And welfare reform, we had tremendous opposition in the legislature on welfare reform. And we did it anyway.
And I'm confident that if we put this plan forward and it's workable and it's something that we can do and we explain it carefully to the people and they're behind us on this, the Democrats in the General Assembly are going to want to do this because it's good for the people and, just like the last time, they will get on board and they will do what's right.
Let me just point out, I'm not, you know, a lobbyist. But they're there to do more than represent local tax collectors. They're there to represent local government leaders of all kinds, VML... . They are the ones who collect the tax, they are the ones who spend that revenue on schools and law enforcement and you know it's commonly understood they have the most credible estimates of the amount of money that's going to be raised.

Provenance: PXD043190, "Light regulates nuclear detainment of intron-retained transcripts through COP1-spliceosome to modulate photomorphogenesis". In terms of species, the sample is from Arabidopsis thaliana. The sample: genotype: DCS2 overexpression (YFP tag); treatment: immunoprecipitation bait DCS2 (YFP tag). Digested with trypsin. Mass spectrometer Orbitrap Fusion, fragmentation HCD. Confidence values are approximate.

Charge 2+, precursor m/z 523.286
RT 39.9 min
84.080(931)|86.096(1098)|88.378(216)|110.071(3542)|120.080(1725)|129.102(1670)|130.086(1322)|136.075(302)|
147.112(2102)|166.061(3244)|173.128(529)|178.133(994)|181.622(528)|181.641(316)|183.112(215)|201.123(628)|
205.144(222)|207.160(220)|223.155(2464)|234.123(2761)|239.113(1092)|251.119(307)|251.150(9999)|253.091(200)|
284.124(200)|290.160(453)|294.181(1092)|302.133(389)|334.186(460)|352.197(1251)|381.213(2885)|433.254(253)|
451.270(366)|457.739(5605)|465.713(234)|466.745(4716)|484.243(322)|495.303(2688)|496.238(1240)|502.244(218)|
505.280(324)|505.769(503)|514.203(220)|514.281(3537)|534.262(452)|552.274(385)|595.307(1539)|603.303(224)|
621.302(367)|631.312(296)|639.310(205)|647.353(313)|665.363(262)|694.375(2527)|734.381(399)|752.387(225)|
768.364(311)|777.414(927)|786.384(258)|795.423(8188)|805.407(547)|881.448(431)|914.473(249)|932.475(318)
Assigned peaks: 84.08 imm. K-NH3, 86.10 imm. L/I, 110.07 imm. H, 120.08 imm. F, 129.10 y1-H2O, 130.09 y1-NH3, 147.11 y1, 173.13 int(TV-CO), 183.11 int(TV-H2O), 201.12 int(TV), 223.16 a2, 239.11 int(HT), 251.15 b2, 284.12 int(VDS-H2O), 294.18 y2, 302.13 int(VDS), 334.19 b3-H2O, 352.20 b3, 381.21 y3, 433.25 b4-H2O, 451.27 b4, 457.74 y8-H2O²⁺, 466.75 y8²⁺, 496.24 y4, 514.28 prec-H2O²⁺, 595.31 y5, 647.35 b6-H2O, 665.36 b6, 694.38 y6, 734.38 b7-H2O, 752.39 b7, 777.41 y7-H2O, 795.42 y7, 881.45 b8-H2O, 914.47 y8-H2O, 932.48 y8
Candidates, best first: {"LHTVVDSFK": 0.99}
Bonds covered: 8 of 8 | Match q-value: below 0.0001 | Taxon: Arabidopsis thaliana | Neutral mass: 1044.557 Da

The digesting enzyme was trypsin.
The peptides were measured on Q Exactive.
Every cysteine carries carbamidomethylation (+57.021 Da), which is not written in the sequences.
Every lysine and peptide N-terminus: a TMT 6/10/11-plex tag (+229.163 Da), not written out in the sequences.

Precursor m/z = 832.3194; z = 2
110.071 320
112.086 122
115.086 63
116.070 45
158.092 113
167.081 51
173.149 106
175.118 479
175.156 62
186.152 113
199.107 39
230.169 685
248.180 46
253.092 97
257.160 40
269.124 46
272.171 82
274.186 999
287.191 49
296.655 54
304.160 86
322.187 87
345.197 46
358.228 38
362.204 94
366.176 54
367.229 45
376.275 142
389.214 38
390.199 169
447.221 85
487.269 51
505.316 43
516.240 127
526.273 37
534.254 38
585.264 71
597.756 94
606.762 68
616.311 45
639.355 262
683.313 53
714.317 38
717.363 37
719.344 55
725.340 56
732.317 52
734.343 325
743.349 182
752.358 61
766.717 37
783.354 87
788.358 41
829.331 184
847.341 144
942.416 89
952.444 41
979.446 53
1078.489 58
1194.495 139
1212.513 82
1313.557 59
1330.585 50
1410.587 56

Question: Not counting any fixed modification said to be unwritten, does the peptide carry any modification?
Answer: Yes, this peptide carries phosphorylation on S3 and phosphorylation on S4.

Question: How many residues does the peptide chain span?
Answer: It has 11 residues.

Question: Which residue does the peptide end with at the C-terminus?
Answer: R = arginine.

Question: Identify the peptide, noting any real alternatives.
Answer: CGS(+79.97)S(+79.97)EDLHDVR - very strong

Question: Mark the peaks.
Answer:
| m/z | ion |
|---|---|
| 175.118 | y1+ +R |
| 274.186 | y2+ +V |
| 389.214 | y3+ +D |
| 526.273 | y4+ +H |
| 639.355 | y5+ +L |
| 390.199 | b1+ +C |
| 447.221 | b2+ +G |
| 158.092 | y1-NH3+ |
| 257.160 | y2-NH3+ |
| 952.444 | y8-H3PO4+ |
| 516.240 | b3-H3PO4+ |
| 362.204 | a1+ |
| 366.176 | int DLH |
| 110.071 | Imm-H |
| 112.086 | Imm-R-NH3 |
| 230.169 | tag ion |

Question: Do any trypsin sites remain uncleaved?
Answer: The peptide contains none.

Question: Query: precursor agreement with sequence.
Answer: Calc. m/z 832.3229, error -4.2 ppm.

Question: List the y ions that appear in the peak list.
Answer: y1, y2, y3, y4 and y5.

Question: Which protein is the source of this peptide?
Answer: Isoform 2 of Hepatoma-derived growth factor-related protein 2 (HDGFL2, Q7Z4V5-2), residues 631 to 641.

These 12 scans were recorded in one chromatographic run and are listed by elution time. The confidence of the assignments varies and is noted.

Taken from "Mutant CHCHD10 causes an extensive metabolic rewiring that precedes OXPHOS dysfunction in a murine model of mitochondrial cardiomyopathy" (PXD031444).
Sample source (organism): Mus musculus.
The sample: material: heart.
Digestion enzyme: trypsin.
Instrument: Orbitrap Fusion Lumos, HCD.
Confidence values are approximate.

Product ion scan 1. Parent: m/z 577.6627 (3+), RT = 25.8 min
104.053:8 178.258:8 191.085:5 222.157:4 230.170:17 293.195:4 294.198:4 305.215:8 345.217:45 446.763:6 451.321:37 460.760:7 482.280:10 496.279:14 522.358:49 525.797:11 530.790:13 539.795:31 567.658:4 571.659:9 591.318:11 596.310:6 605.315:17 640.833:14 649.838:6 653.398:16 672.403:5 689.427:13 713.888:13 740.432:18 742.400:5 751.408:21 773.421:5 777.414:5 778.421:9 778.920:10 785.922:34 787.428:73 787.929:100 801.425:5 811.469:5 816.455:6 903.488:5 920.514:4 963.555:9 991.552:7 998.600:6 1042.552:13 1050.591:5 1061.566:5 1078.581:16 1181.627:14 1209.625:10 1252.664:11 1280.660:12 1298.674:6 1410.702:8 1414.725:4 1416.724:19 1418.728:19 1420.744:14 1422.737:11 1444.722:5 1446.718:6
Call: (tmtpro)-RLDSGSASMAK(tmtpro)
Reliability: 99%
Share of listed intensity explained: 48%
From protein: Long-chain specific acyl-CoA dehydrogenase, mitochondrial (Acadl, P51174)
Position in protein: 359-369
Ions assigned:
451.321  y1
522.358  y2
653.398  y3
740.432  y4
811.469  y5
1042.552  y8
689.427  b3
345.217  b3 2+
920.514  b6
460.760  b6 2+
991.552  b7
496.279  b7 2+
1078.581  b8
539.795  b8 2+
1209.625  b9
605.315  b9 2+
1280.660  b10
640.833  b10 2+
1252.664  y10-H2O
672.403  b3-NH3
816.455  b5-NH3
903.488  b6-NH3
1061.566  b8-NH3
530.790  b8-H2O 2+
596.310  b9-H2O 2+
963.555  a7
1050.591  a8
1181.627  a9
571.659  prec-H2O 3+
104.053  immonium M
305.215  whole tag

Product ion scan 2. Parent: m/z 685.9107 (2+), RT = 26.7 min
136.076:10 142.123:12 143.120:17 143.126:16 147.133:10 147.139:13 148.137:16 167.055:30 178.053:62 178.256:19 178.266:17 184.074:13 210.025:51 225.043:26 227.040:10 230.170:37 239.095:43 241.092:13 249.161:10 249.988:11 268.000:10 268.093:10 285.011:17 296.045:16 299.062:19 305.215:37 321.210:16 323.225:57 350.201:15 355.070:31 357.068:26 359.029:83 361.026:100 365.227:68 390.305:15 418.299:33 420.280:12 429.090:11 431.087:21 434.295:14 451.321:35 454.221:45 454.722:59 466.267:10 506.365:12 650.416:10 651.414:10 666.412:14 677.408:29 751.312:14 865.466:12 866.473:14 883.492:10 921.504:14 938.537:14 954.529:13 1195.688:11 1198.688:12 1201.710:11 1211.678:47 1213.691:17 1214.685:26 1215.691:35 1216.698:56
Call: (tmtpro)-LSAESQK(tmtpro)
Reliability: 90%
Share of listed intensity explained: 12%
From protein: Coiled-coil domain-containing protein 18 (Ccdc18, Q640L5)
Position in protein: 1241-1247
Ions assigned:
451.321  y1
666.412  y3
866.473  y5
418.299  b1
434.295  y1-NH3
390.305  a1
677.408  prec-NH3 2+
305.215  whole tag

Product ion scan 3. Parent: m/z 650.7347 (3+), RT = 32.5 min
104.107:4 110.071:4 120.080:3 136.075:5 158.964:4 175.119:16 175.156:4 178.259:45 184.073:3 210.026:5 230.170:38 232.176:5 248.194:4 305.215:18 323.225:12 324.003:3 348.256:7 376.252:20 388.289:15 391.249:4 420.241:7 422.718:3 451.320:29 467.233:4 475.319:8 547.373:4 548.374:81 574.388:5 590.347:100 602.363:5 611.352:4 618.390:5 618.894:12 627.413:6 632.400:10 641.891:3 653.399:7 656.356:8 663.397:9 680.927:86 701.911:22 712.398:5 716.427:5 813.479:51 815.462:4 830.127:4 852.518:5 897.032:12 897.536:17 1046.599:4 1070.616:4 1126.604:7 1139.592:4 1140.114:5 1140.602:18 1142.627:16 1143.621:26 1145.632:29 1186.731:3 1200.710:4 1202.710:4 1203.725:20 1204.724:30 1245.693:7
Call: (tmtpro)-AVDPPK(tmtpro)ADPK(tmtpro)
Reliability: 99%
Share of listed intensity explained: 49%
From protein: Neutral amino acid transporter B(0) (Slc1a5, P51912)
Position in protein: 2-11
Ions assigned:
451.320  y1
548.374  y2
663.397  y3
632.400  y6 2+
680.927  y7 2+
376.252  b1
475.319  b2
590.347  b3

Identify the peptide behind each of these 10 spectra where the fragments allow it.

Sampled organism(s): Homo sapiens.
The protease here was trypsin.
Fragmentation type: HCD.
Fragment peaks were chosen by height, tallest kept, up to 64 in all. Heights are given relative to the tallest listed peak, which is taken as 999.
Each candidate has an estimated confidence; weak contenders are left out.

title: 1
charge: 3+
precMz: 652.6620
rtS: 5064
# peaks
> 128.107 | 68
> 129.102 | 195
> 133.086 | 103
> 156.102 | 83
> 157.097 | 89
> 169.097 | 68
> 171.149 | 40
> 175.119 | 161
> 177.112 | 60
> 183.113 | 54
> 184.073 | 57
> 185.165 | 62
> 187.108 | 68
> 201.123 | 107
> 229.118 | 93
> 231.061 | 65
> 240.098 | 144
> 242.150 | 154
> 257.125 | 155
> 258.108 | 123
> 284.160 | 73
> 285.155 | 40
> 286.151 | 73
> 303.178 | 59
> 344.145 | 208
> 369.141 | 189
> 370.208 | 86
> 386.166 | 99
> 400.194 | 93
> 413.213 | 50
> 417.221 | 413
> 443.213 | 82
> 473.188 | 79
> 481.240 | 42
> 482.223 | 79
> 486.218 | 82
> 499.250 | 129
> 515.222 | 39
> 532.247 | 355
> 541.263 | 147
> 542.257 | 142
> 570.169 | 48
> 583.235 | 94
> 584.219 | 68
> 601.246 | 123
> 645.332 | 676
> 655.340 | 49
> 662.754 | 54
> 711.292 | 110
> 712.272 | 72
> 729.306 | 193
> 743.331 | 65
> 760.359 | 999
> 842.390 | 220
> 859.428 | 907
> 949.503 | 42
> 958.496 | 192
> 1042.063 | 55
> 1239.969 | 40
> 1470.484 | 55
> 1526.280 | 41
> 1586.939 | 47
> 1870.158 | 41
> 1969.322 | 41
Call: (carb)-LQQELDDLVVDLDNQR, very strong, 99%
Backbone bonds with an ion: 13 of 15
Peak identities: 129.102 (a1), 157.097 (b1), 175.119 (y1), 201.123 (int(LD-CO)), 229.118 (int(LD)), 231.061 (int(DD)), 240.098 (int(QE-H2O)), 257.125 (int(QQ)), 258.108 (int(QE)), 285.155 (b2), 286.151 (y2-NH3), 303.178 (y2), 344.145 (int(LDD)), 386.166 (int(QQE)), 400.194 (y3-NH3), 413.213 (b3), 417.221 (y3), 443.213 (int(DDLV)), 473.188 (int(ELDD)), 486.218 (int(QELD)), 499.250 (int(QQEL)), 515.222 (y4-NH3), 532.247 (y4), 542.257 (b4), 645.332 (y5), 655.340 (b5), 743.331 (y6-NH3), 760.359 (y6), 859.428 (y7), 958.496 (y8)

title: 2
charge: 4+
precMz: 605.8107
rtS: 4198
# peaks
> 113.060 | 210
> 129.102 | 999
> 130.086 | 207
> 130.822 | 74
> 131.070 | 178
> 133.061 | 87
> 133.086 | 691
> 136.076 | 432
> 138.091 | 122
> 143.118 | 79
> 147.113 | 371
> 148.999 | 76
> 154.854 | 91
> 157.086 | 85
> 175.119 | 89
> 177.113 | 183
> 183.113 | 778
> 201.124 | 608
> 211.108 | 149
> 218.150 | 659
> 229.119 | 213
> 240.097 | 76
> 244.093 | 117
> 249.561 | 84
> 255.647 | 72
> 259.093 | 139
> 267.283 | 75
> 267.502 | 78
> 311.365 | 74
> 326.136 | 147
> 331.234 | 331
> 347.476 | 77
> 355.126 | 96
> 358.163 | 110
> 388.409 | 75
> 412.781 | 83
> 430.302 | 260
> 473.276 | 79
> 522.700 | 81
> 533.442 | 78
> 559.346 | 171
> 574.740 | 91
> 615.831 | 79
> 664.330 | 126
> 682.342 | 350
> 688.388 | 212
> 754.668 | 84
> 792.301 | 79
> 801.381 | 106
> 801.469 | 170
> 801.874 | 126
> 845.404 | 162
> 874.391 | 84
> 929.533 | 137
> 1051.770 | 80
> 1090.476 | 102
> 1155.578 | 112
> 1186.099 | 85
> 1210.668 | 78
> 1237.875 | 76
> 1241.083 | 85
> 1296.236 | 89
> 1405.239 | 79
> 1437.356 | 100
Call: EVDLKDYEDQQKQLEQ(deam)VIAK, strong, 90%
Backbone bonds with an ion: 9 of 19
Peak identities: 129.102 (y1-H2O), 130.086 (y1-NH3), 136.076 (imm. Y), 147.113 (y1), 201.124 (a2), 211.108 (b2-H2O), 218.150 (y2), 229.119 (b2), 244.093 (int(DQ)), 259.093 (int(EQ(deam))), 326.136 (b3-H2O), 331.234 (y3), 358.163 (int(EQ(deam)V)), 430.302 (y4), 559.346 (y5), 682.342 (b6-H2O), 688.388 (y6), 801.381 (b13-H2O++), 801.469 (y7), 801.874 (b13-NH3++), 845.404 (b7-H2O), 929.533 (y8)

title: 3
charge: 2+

But I do think that Jim in his soliloquy gets to the heart of the difference between the visions that we have for Virginia's future. To the credit of his signs and ads, the centerpiece of that campaign is personal property tax relief. It's going to gobble up the lion's share and more of Virginia's growth.
If you believe the VMLBaker(?) number, it will take more money than they actually grow, but even if you take Jim's numbers, that the lion's share. For me I think a much nobler, more businesslike, deeper investment is in the quality of our schools. Four thousand teachers is not a horrible idea, but I would also like to see us have much higher teacher standards. We've got many, many cases of teachers way below the standards they should be at. That has to be coupled, I think, ith a professional teacher certification board, like the Bar and Medical Society, and with a real commitment to more money for teachers to attract and retain.
For seven years we've fallen behind the national average. I was in [Clifton Forge?] on Thursday night and the deputy school superintendent asked me if I had any idea how hard it was to attract a teacher to come to the Alleghany Highlands for $22,800 a year.